Coming into the 2014 season, outfielder Marcell Ozuna was somewhat of an enigma to the Miami Marlins and fans alike. A brief audition with the club in 2013 provided the Marlins with enough of a window to award the then 23-year-old with the starting center field job the next year, but a lack of experience above A-Ball left many wondering how he would respond.
He did so with a bang.
To say the Ozuna broke out in 2014 would be an understatement. The young outfielder put up a solid 3.7 win season with a wRC+ of 114, a .269/.317/.455 slash-line, 23 home runs, and 85 RBI. Additionally he graded out well in center field, accounting for 10 DFS (Defensive Runs Saved) and 8 rPM (Plus/Minus Runs Saved Above Average), even if his UZR/150 was average at 0.8.
In terms of sheer value, Ozuna provided the Marlins with a cheap, efficient outfielder. Playing on a rookie contract that netted him all of $505,000 in 2014, FanGraphs has Ozuna’s 2014 season worth quite a bit more, converting his 3.7 fWAR to $20.1 million in his first full season of work.
Needless to say, Ozuna exceeded the meager expectations that he went into the season with. The question that remains though is if he can sustain it. There were a few things that went into that break-out campaign that may lend credence to a bit of a decline in 2015 barring improvements.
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In 2014, Marcell Ozuna put up an amazing Batting Average on Balls in Play of .337 which ranked 25th in baseball among batter with a minimum of 500 plate appearances last season. However, the league average was .299, meaning that Ozuna was 38 points better than league average. Of those that ranked ahead of Ozuna in BaBIP in 2014, only four (Christian Yelich, Dexter Fowler, Chris Johnson, and Marlon Byrd0 had a larger disparity between BaBIP and his actual batting average than Ozuna’s difference of .068. As that levels out a bit, there is a chance that Ozuna’s production at the plate dips a bit.
However there is a way to offset that. Simply put, he just needs to put more balls into play.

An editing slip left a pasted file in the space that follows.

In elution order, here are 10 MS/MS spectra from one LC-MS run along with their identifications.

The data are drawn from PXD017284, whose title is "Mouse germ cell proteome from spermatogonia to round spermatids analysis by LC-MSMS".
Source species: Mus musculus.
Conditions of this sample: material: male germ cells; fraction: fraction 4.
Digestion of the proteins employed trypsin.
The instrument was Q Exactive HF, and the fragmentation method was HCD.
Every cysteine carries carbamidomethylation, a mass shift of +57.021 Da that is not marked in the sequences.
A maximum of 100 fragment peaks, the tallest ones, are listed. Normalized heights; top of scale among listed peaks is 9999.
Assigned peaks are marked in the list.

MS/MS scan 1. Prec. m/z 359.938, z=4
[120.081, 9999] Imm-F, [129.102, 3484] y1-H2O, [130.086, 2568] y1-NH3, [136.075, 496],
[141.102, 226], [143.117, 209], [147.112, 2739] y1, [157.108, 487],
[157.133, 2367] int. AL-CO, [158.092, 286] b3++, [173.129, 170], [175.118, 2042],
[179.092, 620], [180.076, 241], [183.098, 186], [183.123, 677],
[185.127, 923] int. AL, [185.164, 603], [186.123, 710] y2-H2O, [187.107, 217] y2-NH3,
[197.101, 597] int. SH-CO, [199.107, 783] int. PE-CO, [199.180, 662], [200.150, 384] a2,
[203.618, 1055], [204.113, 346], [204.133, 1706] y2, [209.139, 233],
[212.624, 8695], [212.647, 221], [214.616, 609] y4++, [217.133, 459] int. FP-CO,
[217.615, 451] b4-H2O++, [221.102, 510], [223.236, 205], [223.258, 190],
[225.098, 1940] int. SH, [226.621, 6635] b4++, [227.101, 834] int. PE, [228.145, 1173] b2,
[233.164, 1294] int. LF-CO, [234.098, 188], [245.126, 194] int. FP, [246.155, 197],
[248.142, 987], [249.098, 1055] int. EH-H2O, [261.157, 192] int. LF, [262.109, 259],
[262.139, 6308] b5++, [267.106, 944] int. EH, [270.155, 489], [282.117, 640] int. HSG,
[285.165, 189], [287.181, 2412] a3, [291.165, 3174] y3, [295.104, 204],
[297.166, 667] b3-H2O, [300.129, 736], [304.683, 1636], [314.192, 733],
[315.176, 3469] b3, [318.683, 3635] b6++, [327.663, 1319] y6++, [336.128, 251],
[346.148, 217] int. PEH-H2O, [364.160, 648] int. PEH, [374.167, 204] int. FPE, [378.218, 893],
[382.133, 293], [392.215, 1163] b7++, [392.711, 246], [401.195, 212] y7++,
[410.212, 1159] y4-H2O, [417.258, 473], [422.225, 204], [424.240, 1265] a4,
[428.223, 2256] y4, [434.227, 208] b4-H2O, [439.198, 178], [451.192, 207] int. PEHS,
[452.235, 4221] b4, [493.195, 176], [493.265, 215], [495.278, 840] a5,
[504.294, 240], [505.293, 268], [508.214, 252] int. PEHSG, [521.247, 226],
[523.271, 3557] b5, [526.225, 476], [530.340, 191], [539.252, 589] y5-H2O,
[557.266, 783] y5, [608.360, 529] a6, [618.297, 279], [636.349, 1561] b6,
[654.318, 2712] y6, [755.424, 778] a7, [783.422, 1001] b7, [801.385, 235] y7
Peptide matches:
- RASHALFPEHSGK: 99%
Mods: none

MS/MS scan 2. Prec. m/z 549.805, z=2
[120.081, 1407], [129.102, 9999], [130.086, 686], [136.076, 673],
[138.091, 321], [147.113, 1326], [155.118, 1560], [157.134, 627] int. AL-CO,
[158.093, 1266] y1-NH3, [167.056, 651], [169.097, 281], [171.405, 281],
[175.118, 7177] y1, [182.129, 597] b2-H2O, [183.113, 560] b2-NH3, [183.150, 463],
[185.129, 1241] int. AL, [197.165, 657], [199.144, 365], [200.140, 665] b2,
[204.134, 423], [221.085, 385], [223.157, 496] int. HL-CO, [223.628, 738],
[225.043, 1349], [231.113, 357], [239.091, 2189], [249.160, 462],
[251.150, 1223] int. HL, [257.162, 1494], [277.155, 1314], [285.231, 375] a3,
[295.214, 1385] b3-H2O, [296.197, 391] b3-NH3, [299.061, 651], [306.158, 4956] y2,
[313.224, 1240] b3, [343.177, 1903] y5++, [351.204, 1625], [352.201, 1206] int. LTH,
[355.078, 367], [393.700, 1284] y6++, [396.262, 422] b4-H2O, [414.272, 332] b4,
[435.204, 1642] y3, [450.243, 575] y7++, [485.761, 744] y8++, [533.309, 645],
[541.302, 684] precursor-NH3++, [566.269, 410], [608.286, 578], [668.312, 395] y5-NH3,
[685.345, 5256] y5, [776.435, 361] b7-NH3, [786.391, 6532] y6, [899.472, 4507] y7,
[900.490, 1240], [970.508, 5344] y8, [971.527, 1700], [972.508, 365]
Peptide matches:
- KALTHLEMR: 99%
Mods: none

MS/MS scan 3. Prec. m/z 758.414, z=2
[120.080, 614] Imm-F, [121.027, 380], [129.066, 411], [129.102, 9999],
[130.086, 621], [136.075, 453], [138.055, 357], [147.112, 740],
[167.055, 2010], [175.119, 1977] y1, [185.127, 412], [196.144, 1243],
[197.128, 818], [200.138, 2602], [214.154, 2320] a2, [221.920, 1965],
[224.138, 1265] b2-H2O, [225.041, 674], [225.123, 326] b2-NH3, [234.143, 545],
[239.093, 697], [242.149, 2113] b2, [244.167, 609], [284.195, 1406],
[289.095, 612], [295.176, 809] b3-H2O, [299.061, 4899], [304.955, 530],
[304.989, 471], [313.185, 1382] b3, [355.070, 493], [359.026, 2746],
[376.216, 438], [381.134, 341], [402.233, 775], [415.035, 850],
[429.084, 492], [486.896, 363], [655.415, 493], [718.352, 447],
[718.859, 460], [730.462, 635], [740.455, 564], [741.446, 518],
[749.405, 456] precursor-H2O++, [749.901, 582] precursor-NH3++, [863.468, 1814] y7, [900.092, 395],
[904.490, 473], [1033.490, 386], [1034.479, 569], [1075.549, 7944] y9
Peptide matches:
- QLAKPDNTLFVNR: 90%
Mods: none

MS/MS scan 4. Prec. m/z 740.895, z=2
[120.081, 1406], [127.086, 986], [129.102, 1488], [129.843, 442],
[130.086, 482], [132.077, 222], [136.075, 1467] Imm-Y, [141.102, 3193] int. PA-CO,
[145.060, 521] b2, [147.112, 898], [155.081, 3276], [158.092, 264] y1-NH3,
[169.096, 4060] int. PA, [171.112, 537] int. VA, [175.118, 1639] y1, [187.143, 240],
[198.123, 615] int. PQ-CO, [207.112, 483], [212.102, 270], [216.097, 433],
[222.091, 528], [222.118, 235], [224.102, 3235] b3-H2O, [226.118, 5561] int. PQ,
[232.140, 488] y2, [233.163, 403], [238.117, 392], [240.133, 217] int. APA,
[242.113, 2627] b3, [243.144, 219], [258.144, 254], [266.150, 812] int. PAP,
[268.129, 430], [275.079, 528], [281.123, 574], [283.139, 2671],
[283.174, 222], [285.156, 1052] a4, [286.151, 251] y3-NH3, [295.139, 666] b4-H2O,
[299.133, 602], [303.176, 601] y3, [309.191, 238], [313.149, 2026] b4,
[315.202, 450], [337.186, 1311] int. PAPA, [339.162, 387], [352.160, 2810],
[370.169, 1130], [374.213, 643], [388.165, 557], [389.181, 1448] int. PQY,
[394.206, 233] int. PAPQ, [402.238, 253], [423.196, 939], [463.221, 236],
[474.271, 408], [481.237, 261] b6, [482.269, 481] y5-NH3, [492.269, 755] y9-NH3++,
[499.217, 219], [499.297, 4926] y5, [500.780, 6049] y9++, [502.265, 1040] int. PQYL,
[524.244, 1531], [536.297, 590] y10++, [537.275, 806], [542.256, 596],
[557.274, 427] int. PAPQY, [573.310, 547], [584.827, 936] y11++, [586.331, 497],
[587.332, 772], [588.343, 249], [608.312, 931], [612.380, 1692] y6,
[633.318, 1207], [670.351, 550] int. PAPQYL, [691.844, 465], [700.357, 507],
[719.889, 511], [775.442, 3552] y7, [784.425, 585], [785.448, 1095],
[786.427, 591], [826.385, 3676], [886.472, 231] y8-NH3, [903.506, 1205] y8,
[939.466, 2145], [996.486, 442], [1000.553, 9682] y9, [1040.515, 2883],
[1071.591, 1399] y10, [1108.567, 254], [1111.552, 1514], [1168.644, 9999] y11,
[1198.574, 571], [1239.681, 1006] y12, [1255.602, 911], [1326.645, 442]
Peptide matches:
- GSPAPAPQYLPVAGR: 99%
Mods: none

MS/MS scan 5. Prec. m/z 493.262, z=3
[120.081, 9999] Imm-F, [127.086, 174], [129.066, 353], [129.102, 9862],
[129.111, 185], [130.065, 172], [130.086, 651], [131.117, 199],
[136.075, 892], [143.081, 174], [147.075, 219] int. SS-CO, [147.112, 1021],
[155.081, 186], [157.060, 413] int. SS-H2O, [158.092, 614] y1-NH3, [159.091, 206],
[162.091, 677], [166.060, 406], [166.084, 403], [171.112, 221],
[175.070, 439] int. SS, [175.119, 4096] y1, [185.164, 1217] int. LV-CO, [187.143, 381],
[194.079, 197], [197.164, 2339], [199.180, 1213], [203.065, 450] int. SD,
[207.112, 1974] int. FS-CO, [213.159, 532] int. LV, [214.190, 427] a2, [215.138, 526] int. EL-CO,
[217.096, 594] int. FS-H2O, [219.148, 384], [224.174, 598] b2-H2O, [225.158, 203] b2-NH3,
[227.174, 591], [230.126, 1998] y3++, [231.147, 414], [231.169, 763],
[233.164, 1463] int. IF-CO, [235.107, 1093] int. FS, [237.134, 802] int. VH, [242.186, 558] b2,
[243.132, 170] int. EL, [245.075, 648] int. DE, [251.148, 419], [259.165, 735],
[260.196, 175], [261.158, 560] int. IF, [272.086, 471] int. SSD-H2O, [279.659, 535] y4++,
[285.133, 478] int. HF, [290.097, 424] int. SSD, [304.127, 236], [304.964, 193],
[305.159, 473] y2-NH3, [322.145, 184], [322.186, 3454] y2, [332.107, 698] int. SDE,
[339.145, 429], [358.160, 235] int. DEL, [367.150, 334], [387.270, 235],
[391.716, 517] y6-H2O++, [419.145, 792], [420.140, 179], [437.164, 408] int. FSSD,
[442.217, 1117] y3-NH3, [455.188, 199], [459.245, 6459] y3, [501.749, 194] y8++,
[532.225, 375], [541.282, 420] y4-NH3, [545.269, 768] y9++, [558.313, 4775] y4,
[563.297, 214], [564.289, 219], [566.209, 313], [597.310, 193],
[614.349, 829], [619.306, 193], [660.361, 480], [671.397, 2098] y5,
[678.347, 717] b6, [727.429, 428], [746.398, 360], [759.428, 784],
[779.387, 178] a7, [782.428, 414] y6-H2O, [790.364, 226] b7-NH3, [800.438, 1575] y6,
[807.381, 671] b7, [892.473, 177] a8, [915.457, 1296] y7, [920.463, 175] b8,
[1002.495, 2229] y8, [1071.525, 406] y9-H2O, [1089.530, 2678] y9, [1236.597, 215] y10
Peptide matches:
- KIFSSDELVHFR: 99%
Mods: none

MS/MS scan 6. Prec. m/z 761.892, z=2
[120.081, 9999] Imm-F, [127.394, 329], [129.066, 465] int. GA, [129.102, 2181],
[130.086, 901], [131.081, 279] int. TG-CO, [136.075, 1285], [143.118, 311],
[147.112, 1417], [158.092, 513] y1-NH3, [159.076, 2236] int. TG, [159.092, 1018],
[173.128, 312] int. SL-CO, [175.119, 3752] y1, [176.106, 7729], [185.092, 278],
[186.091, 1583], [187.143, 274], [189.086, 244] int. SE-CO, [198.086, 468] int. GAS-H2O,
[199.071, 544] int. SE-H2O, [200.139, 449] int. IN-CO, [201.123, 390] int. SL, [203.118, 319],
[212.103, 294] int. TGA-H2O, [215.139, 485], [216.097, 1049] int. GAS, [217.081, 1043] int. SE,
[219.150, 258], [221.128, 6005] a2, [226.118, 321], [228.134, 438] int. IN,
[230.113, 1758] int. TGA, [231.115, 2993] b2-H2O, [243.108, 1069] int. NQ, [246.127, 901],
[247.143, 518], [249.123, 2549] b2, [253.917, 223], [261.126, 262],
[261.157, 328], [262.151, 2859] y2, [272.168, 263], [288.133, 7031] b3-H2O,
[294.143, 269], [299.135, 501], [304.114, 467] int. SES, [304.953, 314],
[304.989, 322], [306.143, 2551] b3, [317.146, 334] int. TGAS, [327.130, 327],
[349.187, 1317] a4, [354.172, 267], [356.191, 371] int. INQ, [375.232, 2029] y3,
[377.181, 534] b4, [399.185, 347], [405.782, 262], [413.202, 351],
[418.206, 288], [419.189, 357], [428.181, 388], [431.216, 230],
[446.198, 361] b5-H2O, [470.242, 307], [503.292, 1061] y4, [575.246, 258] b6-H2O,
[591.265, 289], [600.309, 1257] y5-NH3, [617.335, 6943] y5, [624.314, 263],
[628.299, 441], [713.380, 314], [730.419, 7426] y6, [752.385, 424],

Marcell Ozuna put up a K% of 26.8% in 2014, a 7.2% increase over his 2013 debut. In relation to the rest of the league, that was 6.4% higher than league average and ranked him 10th in baseball in the category. Of course, teammate and team MVP Giancarlo Stanton ranked 12 with a mark of 26.6%, but he offset it with a walk rate of 14.7% compared to Ozuna’s meager rate of 6.7%. A high strike-out rate with a high walk rate is the portend of a more patient hitter, whereas the opposite is indicative of a bigger issue.
For Marcell Ozuna, that issue was contact. At 70.6%, Ozuna had the 8th lowest contact rate among hitters with a minimum of 500 plate appearances. This time around, Stanton actually ranked worse with a 69.6% contact rate, but since we’re focused on Ozuna we’ll stay on that path for a bit. Basically put, pitchers adjusted to Ozuna and it showed in his second half production as he was unable to make similar adjustments.
Pitchers were able to dial in a very specific hot zone for Ozuna and rightfully found a very distinct weakness. As you can see by the following heat maps, pitchers realized that Ozuna’s strengths lay on pitches middle-in, where his compact swing could generate more power. However, when they made that swing longer and worked him on the outside of the plate, Ozuna struggled with his timing. Needless to say, pitchers started pounding down and away.
For Marcell Ozuna to make the next step, and continue to be the offensive threat he set himself up as in 2014, he’ll need to make adjustments in his swing and learn to protect the outside of the plate. With pitchers increasing their use of sliders (19.8% in 2014) against Ozuna, he’ll need to learn to be more patient at the plate and lay off those pitches.
That all said, there should be no discounting what Marcell Ozuna accomplished this past season, nor should there currently be doubt that he’ll find a way to improve again in 2015. However, the path remains clear as to what he needs to accomplish in order to get there.
He just needs to step onto it.